Coaching Volleyball Magazine October / November 2015 - Page 27
ASSISTANT COACHES COLUMN
Assistant Coaches Publications Subcommittee
few issues ago, we wrote on ways
to avoid burnout as a coach.
This time out we are discussing
ways for you as a coach to protect your
athletes from burning out and/or quitting
Athletes initially play sports because
they want to have fun. As they get older,
they also want to improve and to compete,
but they still want to enjoy playing volleyball. It is a major function of our job to
protect our athletes’ passion for the game,
teach them to deal with adversity, and to
guide them in developing as people. It is
often said that you don’t want to be an athlete’s last coach. Obviously someone has to
be their last coach, as nobody plays forever.
This saying refers to driving an athlete out
of the game due to mental and/or physical
burnout that could have been avoided if
the coach had better balanced the athlete’s
experience. Practice and matches certainly
don’t need to be all fun and games, but we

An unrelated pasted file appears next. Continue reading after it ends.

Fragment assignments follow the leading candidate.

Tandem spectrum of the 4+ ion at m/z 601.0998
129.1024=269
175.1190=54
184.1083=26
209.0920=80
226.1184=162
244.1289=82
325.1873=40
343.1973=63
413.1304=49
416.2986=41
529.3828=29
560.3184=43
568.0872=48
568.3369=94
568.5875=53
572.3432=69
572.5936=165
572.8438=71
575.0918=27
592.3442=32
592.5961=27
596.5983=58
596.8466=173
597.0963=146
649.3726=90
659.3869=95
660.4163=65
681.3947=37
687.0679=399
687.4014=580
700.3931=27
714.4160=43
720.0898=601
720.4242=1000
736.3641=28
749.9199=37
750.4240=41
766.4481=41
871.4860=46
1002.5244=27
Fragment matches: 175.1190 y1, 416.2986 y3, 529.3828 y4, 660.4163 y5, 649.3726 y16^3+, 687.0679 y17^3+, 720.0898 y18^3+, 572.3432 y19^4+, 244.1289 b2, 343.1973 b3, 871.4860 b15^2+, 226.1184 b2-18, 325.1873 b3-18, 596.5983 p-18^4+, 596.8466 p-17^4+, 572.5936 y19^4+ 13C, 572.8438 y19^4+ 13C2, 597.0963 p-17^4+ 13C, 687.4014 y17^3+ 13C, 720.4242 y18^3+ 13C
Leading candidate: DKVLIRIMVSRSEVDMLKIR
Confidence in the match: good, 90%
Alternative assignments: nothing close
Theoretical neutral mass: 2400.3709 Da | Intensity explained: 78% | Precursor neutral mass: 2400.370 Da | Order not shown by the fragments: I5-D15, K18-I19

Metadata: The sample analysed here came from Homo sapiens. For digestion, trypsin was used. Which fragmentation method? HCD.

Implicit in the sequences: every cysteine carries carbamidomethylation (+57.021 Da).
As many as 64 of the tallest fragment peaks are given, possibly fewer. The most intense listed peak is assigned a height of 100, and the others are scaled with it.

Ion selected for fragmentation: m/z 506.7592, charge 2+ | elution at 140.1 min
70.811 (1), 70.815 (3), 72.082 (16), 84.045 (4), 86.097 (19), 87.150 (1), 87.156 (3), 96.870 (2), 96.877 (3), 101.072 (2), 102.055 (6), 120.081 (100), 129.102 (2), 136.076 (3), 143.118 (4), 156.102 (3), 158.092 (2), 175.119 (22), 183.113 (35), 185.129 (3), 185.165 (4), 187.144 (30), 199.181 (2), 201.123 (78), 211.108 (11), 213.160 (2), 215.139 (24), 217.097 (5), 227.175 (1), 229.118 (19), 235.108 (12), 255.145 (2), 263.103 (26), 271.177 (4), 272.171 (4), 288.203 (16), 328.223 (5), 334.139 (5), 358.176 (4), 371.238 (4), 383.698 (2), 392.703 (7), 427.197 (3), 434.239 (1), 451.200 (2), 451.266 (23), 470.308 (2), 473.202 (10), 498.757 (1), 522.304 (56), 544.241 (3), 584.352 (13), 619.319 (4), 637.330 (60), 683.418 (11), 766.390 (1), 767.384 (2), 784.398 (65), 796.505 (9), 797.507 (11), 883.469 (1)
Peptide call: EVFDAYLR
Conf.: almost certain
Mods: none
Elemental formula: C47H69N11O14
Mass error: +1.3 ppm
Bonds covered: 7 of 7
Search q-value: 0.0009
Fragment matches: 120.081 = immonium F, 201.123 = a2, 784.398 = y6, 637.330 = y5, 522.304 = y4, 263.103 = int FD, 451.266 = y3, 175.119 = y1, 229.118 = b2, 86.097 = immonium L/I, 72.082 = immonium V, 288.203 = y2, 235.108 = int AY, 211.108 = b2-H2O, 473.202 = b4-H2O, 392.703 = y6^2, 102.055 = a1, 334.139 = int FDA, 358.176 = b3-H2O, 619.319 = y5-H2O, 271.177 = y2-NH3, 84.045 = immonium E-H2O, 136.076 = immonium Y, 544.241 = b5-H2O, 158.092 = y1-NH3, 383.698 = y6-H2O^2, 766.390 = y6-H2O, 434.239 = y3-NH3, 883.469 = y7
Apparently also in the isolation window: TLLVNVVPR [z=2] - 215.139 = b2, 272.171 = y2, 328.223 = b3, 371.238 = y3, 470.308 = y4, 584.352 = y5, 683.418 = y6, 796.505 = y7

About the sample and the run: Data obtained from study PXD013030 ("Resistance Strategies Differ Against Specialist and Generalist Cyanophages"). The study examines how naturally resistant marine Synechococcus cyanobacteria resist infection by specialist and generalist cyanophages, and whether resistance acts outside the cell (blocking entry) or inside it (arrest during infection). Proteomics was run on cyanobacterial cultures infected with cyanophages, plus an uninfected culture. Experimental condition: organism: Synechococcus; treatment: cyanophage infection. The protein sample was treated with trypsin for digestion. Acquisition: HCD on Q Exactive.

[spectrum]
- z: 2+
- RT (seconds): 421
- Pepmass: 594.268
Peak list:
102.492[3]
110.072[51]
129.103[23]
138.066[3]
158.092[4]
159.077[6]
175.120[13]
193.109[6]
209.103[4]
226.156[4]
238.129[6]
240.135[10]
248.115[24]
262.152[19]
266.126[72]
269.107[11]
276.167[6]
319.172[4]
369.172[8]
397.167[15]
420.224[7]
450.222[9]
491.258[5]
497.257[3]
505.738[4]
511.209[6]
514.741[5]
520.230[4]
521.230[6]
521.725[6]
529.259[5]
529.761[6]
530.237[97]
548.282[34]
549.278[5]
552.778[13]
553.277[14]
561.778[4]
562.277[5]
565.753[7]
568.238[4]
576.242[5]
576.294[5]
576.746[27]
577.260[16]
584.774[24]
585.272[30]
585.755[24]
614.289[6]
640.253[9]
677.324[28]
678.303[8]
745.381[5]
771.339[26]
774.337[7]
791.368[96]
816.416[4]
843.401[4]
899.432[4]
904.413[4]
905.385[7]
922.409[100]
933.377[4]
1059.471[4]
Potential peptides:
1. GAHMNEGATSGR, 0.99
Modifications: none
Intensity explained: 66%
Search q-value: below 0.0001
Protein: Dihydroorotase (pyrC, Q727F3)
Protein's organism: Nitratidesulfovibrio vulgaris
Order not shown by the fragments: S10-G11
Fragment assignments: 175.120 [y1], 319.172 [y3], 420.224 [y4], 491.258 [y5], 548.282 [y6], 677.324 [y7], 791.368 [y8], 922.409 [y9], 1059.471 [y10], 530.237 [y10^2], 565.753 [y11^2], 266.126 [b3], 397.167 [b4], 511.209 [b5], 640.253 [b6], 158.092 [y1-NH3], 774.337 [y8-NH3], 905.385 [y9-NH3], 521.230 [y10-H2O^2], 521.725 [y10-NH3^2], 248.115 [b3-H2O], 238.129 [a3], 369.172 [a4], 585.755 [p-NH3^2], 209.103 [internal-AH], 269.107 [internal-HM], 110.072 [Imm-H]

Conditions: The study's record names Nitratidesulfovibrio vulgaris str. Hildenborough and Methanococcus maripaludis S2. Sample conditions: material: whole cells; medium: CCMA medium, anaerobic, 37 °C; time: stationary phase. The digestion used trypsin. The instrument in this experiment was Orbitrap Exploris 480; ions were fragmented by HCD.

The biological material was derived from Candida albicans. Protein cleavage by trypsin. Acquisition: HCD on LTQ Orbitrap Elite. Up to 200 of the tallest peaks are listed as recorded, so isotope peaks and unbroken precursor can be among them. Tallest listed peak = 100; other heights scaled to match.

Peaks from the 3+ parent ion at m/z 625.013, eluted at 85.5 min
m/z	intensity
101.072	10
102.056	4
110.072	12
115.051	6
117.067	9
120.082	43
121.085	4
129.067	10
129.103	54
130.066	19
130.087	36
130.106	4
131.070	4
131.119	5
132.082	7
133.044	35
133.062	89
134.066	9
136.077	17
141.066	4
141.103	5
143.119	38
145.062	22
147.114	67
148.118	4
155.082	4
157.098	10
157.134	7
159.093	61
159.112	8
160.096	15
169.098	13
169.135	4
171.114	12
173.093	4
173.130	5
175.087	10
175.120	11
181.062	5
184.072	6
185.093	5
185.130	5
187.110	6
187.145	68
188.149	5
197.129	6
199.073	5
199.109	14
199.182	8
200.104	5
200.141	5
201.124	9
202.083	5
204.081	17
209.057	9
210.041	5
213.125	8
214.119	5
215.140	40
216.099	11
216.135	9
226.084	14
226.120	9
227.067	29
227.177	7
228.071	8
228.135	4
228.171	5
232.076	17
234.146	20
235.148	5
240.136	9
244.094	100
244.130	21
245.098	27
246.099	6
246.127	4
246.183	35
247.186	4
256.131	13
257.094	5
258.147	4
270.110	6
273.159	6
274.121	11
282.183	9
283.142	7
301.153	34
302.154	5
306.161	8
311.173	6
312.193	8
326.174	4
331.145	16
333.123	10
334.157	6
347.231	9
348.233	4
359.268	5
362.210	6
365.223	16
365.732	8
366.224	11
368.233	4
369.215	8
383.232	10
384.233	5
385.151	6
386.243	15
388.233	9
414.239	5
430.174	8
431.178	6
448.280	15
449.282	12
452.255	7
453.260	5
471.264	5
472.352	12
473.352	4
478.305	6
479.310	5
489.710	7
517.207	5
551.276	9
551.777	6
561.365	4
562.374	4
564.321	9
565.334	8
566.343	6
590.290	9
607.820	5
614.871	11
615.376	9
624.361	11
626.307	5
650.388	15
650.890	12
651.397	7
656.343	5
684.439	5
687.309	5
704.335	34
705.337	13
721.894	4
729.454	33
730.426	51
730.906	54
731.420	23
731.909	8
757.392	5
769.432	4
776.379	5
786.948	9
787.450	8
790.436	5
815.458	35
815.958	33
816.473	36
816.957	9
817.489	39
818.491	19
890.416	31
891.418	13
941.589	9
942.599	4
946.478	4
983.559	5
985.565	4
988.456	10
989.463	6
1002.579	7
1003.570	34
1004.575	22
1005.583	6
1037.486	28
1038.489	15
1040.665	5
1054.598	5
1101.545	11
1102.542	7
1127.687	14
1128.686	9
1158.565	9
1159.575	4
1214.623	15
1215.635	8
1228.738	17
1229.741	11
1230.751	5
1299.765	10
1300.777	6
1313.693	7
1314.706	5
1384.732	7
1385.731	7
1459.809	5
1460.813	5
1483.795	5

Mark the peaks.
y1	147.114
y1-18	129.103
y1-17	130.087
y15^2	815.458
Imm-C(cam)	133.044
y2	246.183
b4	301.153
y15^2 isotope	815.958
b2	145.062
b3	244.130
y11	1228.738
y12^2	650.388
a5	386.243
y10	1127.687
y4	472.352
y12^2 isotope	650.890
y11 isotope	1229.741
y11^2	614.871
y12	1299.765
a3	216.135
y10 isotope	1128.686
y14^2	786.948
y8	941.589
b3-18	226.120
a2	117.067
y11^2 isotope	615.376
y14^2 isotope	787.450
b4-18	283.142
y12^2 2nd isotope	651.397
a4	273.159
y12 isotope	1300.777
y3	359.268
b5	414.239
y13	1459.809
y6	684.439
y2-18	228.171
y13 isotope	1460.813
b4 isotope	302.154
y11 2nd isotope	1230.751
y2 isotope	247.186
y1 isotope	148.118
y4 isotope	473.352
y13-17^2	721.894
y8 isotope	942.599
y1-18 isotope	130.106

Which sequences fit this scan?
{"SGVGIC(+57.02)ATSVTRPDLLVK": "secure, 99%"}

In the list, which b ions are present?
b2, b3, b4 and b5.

should be sure that our athletes enjoy their
experience, continue to work at their capacity in all tasks, and are inspired to be
better every day.
We must keep in mind that our players have a lot of requirements and distractions pulling them in several directions and
spreading thin their energy and focus. This
certainly occurs at the youth levels with
athletes basically playing non-stop yearround now. Throw in summer camps and
earlier high school preseason training, and
many athletes don’t get any time to rest
or enjoy just being a regular kid. It occurs
more often at the college level when players
can experience the perfect storm of classes,
homework, study hall, weights/conditioning, rehab/treatments, leadership meetings, volunteering, film review, practice
and, of course, their social lives. However,
burnout can also occur in professionals.
USA Men’s National Team and Russian
pro league star Matt Anderson temporarily
stepping away from the game late last year
is a prime example.
Some athletes lose their passion to play
and improve, and quit due to lack of playing time. This can be hard to avoid, but
consistent communication about their role
on the team and their current performance
is paramount. Others simply aren’t enjoying their experience in their current situation. If possible, encourage this athlete to
try another team or organization instead of
quitting the sport altogether.
In all of these situations it is most certainly not better to burn out than fade away.
Below are some strategies to consider: